You have to hand it to the Wall Street Journal. They do it cleverly and between the lines, but in an editorial today they pinpoint as the main reason for yesterday's shootings at Fort Hood by a mentally-troubled soldier the actions and inactions of agencies under the Obama Administration (with no mention of the easy purchase of the weapon or any other factors):
And as military officials seek lessons from the tragedy to try to prevent similar events in the future, they should expect no help from the Substance Abuse and Mental Health Services Administration, known as Samhsa. According to a Journal editorial this week, this arm of the U.S. Department of Health and Human Services "uses its $3.6 billion annual budget to undermine treatment for severe mental disorders."
Samhsa bureaucrats spend much of their time and taxpayers' money opposing efforts by doctors to promote medical intervention in such serious cases. Among the reforms sought by health professionals—and impeded by the bureaucracy—are "'need for treatment' standards in civil-commitment laws, or assisted-outpatient laws so courts can require the mentally ill to receive treatment to avoid hospitalization."
Military officials might also wish to consider the work of E. Fuller Torrey, who last year described in our pages how the federal government spends far too much time and money treating "the worried well," rather than the truly ill—and the truly dangerous.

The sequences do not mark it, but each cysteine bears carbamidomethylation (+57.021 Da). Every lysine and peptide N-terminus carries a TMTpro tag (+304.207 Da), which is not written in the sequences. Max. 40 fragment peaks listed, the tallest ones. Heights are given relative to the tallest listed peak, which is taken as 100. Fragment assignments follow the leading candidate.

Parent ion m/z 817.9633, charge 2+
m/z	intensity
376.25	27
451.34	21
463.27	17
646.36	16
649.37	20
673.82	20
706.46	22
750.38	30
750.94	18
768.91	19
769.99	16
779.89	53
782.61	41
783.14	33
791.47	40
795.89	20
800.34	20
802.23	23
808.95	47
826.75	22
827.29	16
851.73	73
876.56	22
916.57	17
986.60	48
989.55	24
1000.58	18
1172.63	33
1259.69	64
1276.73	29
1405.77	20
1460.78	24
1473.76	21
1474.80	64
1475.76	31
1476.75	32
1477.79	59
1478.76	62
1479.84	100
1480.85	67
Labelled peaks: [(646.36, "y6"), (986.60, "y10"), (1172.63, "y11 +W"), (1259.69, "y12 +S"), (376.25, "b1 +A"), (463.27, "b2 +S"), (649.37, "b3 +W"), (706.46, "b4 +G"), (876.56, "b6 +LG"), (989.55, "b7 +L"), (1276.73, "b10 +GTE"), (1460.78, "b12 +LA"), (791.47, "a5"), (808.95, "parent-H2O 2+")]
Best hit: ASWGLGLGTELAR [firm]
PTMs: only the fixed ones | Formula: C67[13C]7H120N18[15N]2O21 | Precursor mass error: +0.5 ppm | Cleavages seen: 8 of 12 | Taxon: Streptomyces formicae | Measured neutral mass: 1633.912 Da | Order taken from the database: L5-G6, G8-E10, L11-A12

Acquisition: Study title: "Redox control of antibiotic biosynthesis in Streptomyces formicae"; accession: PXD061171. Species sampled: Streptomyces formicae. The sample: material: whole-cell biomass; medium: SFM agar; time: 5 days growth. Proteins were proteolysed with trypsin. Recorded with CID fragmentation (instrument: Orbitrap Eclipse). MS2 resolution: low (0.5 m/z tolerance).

Torrey, in fact, is a well-known advocate of returning to the days of institutionalizing the mentally ill against their will. Here's a piece at Scientific American criticizing a recent "60 Minutes" segment after the Naval Yard massacre that featured Torrey. You can find online much other criticism of Torrey from top professionals and journals.
Of course, it's absurd that the shooter would have been locked away before the attack. Latest reports reveal that he had a clean record, a psychiatrist had indeed seen him in the past month and found no threat of violence, and simply prescribed a sleep aid.
The assistant managing editor at Bloomberg's Businessweek.com, meanwhile, largely blames the media for 'fueling" copycat shootings even as they exaggerate the number of mass killings in America which he claims are not increasing at all. (At least he mentions the problem of maybe not quite enough gun control.)
Fox & Friends, of course, places the blame on soldiers not being able to have arms at the ready to defend themselves—when attacked by other soldiers with arms at the ready.
“There you have our soldiers not being able to arm themselves,” host Elisabeth Hasselbeck opined. “Still, if they have a weapon, they are to register it within five days of purchase, and obtaining it. But then that must be stored away in these lockers so that it cannot be carried on their person, therefore leaving them vulnerable.”
Co-host Steve Doocy noted that the military had decided to restrict sidearms on bases during President Bill Clinton’s (D) administration.
Doocy then pointed to the current Democratic president by quoting a conservative blogger: “Gateway Pundit, which is a way right-leaning blog, what they write this morning is, ‘The Obama administration is responsible for this mass shooting. They witnessed this before, they didn’t learn a thing. Gun-free zones are death zones. It is time to stand up to the lunacy.’”
Jon Stewart, your move.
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